In 8th grade I had to do an essay answering the question, “Do you believe in ghosts,” which my mom said gave her goose bumps. (And, no, I’m not dumb enough to think my mom’s opinion is one I can fully trust. She’s obviously biased when it comes to her incredible people-creations.) Then I hit high school and started taking journalism. I won two first place awards in two consecutive years for pieces I wrote on site in the Editorial category.

Today most of my writing is for work or messages between friends, but I’m also in my third or fourth year of trying to write a novel. I should say I’m trying to finish it. That shit is hard, and I hate it when authors write great books and then just crap out at the end ala Hunger Games.

All that to say that I’ve been remiss in writing as regularly as I’d like on this blog, and with as much passion as I have for writing, I’ve been marinating on why I’ve been such a flake. I figured out that it’s because I actually think I might have a reader or two, whom I’d like to keep, and a lot of things I want to write about tend to be a bit broody. I’m a brooder – albeit probably the most bubbly, gregarious brooder on the planet – and who wants to constantly read depressing, deep, dark, or uncomfortable stuff, right? It’s much more fun to read light, funny, quippy pieces that have Joss Whedon-like wise-cracking dialogue.

Even I think so.

But here’s the thing: I started a blog for me. To have a place to come and sit down at my keyboard and bleed. To channel my inner Ernest Hemingway or simply word vomit until I’m temporarily empty again. There’s nothing more enticing to me than a blank page. It’s like life. You start with nothing, you learn some things, and then you make some choices, and then people are there, and things are happening, and conflict arises, struggles occur, and soon you have a story – comedy, tragedy, mystery, fantasy, erotica, news, editorials, human interest pieces, satire, poetry, love letters, hate mail, journals…you start with an empty white space, and you end with pieces of life in print.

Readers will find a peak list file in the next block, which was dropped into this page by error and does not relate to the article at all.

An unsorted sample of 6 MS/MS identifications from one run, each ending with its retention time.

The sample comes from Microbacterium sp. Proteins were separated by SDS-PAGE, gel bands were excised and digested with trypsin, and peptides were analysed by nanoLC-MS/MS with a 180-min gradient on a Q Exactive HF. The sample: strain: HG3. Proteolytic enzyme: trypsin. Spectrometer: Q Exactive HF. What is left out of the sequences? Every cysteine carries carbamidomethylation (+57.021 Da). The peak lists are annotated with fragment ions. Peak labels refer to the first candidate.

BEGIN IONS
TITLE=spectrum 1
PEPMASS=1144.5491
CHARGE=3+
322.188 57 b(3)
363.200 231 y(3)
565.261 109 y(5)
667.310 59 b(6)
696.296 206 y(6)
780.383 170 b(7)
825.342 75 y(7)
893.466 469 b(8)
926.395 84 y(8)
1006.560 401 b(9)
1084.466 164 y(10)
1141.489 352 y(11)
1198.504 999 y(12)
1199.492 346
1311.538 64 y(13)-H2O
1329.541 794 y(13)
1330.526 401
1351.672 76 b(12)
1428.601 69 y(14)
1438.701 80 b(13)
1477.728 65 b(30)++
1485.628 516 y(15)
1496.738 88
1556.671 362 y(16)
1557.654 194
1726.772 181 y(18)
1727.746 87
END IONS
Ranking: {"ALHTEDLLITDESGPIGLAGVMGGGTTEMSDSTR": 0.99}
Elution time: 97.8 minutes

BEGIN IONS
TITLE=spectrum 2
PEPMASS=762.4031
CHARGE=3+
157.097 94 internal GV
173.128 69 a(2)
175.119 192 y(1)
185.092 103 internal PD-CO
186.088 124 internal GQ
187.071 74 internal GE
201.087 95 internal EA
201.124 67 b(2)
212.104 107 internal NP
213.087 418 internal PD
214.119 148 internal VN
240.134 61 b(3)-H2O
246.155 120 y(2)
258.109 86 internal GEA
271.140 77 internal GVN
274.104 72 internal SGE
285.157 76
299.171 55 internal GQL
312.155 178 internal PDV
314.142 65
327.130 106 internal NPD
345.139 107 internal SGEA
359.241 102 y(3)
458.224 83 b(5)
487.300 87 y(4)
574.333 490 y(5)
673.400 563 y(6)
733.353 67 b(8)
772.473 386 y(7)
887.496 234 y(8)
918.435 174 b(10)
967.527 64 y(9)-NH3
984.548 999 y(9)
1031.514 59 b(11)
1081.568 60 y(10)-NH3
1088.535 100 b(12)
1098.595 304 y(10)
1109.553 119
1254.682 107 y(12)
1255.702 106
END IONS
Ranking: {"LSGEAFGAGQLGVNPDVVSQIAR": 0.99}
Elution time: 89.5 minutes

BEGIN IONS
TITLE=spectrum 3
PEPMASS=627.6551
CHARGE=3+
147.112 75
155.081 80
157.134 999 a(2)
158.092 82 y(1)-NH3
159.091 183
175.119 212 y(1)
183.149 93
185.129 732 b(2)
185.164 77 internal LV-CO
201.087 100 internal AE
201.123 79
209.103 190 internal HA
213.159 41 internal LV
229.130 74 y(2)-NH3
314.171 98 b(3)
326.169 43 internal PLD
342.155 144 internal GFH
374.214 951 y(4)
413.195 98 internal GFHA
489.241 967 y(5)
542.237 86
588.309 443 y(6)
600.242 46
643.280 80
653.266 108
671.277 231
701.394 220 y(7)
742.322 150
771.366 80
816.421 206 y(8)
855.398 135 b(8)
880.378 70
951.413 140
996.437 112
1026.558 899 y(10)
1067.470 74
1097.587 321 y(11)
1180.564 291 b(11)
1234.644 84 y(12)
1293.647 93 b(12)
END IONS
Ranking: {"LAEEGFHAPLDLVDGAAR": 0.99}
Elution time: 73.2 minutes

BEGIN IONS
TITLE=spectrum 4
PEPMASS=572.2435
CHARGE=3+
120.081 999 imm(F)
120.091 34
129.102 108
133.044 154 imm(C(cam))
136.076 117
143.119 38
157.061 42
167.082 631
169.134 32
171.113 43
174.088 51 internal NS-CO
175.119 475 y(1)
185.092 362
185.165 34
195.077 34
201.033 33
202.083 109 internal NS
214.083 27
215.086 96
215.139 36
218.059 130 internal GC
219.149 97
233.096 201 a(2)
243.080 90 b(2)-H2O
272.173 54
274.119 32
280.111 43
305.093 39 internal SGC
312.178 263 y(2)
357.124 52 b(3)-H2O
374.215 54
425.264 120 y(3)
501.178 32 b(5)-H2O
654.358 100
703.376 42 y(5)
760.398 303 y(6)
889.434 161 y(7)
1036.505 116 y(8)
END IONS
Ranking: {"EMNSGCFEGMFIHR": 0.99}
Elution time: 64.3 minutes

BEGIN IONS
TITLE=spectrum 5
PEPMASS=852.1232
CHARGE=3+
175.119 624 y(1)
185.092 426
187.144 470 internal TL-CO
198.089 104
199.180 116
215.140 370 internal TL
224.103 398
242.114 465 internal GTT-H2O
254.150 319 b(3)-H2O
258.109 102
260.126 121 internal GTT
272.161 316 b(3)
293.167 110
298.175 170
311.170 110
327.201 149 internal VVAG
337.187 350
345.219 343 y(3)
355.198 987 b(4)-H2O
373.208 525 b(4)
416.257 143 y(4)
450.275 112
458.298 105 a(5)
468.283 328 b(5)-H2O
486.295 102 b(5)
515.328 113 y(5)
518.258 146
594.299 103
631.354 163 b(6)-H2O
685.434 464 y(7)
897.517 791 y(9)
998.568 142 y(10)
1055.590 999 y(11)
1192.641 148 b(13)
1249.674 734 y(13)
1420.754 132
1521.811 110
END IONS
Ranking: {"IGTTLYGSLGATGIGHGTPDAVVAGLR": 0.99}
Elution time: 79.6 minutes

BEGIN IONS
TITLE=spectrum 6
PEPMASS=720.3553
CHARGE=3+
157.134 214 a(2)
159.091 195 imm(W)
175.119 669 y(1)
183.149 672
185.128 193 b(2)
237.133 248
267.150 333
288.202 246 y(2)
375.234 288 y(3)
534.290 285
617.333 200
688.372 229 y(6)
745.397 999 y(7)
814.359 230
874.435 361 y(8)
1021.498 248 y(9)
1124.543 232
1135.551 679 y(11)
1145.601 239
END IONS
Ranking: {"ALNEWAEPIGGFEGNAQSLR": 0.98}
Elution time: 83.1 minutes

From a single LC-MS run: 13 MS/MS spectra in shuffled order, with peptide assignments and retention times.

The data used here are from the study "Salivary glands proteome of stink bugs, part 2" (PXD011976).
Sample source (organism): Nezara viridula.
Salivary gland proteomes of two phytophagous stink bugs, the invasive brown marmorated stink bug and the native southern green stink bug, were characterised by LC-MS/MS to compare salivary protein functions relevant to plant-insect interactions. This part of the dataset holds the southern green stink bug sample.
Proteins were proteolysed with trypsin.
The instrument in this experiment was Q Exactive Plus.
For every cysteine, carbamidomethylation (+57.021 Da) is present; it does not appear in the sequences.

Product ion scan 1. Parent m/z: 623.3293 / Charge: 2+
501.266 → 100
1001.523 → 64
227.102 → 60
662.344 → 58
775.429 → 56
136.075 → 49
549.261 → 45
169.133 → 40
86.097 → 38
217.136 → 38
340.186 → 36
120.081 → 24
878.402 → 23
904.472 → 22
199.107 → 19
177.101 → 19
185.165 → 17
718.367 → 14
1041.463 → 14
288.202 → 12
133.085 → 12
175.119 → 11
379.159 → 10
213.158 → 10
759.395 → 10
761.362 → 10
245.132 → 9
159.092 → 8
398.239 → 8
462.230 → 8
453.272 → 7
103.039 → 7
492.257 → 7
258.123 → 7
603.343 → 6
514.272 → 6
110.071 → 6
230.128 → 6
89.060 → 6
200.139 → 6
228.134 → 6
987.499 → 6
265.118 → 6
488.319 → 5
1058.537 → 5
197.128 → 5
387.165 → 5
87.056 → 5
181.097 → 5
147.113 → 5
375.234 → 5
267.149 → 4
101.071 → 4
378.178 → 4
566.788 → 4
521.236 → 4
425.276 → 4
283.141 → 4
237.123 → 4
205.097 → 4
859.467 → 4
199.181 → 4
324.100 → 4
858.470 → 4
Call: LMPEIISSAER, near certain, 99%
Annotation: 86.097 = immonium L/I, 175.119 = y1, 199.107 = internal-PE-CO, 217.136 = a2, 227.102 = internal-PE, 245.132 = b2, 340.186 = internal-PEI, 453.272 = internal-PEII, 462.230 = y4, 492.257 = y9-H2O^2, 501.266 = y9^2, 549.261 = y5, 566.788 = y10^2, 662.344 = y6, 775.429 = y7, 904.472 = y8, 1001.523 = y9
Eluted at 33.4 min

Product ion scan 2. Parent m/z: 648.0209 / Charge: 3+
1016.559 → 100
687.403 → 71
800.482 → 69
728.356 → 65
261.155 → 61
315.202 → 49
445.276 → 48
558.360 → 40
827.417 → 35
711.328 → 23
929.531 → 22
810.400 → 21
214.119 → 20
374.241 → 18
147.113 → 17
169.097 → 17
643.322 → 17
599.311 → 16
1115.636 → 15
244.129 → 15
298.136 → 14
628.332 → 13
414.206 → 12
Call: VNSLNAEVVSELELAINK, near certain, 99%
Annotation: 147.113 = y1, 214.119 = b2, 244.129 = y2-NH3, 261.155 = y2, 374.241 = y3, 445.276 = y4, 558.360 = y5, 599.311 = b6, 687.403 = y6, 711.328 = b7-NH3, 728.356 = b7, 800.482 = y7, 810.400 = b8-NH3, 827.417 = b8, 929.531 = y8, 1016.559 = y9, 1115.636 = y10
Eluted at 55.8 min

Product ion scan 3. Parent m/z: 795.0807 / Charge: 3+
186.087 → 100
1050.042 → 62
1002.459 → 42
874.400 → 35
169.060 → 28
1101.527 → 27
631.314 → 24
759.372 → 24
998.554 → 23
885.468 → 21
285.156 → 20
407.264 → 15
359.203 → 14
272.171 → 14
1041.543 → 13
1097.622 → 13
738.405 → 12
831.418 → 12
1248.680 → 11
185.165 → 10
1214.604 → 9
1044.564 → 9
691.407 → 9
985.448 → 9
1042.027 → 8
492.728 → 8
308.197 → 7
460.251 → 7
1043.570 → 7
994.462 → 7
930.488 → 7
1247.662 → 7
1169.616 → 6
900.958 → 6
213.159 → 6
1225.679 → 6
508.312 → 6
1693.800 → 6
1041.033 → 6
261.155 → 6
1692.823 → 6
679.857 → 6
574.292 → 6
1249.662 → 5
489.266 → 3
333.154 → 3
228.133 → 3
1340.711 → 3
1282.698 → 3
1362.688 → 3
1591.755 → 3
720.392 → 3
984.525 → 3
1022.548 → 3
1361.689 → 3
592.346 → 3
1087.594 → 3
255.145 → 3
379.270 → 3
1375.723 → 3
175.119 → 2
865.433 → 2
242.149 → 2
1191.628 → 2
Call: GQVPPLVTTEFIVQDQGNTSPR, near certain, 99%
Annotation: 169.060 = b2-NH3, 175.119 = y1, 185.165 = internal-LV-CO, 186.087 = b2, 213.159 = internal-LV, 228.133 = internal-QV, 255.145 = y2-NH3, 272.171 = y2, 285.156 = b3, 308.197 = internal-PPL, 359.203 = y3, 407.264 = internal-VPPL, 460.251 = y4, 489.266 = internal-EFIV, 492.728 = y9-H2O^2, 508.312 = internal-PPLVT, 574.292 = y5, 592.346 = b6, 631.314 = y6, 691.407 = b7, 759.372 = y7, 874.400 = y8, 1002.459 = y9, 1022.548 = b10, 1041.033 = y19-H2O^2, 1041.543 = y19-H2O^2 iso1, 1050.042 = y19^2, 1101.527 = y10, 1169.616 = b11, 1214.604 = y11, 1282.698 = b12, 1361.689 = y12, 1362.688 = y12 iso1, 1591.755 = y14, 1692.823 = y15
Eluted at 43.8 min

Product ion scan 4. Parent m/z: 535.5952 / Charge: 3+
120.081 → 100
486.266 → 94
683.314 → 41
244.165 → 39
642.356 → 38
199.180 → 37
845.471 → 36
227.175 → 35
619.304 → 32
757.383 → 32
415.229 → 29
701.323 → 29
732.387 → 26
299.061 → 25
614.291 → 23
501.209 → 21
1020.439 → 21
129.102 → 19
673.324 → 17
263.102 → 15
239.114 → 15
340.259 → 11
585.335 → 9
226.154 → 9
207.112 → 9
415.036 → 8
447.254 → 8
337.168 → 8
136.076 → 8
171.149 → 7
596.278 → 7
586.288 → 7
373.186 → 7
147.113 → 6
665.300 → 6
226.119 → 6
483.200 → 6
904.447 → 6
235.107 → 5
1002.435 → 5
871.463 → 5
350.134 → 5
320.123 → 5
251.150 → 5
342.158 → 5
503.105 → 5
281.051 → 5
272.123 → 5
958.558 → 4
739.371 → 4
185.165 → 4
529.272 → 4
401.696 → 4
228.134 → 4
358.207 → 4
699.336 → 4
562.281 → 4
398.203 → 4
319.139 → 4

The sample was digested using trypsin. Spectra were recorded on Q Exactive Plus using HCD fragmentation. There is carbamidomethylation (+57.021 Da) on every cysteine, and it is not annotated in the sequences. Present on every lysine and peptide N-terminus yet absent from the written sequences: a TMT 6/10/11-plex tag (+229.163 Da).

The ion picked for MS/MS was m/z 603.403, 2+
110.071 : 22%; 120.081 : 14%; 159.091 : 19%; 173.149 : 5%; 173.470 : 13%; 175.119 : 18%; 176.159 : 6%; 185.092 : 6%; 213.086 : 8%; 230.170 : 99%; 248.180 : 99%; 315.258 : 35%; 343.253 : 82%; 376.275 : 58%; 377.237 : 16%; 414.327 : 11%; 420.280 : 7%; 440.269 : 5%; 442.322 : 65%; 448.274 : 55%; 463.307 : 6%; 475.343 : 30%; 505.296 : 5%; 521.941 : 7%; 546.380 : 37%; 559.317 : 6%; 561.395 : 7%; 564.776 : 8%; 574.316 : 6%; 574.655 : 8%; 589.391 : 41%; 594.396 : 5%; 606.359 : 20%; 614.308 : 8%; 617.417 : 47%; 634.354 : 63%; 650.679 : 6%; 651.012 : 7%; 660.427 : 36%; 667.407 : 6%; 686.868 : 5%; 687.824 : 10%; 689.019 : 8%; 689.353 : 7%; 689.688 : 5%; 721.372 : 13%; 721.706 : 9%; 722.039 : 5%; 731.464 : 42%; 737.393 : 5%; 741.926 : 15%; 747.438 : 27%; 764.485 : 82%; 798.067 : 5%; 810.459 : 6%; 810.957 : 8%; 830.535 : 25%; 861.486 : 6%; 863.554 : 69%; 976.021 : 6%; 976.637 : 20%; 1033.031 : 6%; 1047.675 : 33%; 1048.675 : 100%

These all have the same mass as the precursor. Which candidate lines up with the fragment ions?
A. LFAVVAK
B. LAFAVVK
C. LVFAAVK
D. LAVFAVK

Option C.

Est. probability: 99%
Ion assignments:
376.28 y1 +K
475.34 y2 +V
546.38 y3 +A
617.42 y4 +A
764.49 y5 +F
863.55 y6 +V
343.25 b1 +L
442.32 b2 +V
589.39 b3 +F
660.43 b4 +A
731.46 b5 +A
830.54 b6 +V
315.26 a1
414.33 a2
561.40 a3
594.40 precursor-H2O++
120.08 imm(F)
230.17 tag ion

I’d imagine any artists feels the same way about their craft, but in place of oil or clay I have paper, pen, keyboard.

And while my craft may seem straightforward, it’s not any easier to interpret than Michelangelo’s David or Monet’s many takes on Water Lilies and Haystacks. My voice, my intent, my tone, my heart, my true story…we writers all face the same challenges as other artists – how do we inject all of our heart into our work in such a way that it touches people?

Perhaps that is why I struggle to write for RPS(LS). I seek to evoke emotion, yet I also seek to create connection, and that’s not as easy a thing to do when I’m not a crowd pleaser by nature. And I’m also an Aries, horns and hard head included, so I won’t become one.

So, my dearest reader(s?), as I said on the beginning of this journey: you’ll get what you get. And you’ll get a lot of it. So forgive my pigheaded stubbornness, forgive my need to bleed from fingers and little black-and-white keys for all the world to see. But challenge yourself to walk away not with my tone and mood as your own, but with your OWN interpretation.